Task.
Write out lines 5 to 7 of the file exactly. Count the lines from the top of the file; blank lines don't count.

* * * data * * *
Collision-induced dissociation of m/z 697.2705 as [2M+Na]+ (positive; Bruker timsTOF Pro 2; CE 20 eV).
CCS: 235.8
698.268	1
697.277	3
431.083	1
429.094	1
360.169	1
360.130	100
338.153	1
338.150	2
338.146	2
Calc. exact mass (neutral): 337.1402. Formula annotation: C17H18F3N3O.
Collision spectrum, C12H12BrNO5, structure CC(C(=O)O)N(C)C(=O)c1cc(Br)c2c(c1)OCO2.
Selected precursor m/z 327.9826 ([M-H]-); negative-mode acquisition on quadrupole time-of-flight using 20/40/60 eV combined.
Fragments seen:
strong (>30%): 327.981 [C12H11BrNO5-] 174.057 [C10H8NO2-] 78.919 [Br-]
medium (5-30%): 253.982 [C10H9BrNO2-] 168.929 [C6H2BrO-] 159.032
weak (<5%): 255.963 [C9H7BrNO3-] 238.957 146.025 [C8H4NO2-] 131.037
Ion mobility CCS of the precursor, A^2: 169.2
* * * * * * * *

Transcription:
431.083	1
429.094	1
360.169	1